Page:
ReadWriteThink.org has many lesson plans that incorporate music into literacy lessons. There was one particularly brilliant plan that I intend on trying in my classroom. Essentially after reading a novel and making notes throughout it, the students create a soundtrack for that novel and go so far as to create an album cover for the soundtrack. They must select their songs following a process and demonstrate in-depth analysis and make insightful connections. This activity has students visualizing, predicting and responding to the chosen piece of literature. This lesson in its entirety can be found at http://www.readwritethink.org/lessons/lesson_view.asp?id=861
As for actual pieces of young adult literature involving alternative music, there aren’t many. Many biographies about artists in this genre are primarily geared towards adults and contain content that would be frowned upon if the books were used in the classroom setting. However, there are a few. The previously mentioned A to X of Alternative Music is a fantastic book to use for reference and for younger adults there are also The Alternative Rock Scene: The Stars, the Fans, the Music by Wendy S. Mead and The History of Indie Rock by Jennifer Skancke. A good indie music biography to suggest to students around the age of 12 is "Green Day": Keeping Their Edge by Matt Doeden. Finally, to inspire students to create their own individual work, direct them to an article about the band Evan Brightly on azTeen.com. This alternative band comprised of young adults, some of who refer to themselves as “English nerds” are creating a piece that combines music, art and literature. Read more about them at http://www.azteenmagazine.com/band-reviews.php?article=324 and listen to their music on MySpace at http://www.myspace.com/evanbrightly.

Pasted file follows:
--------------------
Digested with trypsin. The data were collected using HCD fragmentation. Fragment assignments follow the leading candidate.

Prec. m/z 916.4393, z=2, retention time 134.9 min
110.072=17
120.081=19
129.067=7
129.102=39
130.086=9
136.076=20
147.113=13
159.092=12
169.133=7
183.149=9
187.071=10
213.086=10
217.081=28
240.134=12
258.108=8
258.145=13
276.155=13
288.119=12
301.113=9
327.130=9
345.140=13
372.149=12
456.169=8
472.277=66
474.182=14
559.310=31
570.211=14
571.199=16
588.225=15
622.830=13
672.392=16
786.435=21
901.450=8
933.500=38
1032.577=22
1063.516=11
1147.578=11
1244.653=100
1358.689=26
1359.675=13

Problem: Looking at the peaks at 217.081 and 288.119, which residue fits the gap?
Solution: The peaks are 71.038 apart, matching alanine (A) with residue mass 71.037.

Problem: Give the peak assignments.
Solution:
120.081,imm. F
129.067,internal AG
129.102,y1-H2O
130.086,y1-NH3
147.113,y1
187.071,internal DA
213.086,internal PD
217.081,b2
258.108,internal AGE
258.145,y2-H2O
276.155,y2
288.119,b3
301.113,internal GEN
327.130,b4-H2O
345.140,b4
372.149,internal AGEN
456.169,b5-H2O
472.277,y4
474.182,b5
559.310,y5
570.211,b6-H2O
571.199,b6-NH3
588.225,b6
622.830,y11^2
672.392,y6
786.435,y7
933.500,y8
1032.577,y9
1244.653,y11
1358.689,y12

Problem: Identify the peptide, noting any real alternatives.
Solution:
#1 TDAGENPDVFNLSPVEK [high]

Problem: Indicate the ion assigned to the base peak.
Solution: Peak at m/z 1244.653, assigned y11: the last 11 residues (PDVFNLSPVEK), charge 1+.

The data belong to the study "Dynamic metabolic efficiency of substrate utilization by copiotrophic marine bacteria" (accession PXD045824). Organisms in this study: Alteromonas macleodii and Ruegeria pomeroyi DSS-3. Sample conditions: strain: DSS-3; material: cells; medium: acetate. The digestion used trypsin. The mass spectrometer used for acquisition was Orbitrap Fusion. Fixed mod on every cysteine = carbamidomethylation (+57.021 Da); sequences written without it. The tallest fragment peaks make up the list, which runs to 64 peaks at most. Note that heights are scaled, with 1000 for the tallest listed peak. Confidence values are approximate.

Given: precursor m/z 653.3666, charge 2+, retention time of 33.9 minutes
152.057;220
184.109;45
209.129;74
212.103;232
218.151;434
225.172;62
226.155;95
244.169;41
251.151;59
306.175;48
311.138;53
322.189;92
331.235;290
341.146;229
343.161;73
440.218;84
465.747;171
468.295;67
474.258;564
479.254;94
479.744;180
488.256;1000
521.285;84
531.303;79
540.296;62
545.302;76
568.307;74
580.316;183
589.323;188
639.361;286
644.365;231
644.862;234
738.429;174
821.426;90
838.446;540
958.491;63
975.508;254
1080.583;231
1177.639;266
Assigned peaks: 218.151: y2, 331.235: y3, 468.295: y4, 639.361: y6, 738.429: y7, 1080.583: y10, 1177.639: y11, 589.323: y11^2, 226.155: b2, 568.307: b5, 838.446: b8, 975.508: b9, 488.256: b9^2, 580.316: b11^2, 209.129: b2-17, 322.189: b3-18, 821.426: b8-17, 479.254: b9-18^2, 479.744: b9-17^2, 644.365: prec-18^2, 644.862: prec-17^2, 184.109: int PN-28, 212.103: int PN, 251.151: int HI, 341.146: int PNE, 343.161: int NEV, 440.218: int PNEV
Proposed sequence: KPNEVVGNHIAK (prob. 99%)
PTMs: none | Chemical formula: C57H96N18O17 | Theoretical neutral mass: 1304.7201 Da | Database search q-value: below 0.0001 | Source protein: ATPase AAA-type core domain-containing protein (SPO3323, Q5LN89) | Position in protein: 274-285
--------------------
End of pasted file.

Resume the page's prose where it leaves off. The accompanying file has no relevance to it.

Alternative music is not going anywhere and will continue to change and evolve as surely as the audience it attracts does. It is no longer solely an underground phenomenon and often times it attracts large groups of young people seeking some originality and identity of their own. Understanding alternative music and using it to augment literacy lessons and spark creativity engages students and makes the learning experience more enjoyable.
BibliographyAksa, S. (2008) Alternative music - history and facts revealed. Retrieved October 3, 2009, from Articles Base Web Site: http://www.articlesbase.com/music-
Erlewine, S. T. (n.d.) British alternative rock. Retrieved October 2, 2009 from Allmusic Web
Erlewine, S. T. (n.d.) American alternative rock/post punk. Retrieved October 2, 2009
from Allmusic Web Site http://www.allmusic.com/cg/amg.dll?p=amg&sql=19:T579
Nevermind. (n.d.) Retrieved October 2, 2009 from Wikipedia: http://en.wikipedia.org/
Scaruffi, P. (2003) A History of Rock Music: 1951-2000. Lincoln, NE: iUniverse, Inc.
Taylor, S. (2006) A to X of Alternative Music. London, UK: Continuum International
Publishing Group Ltd.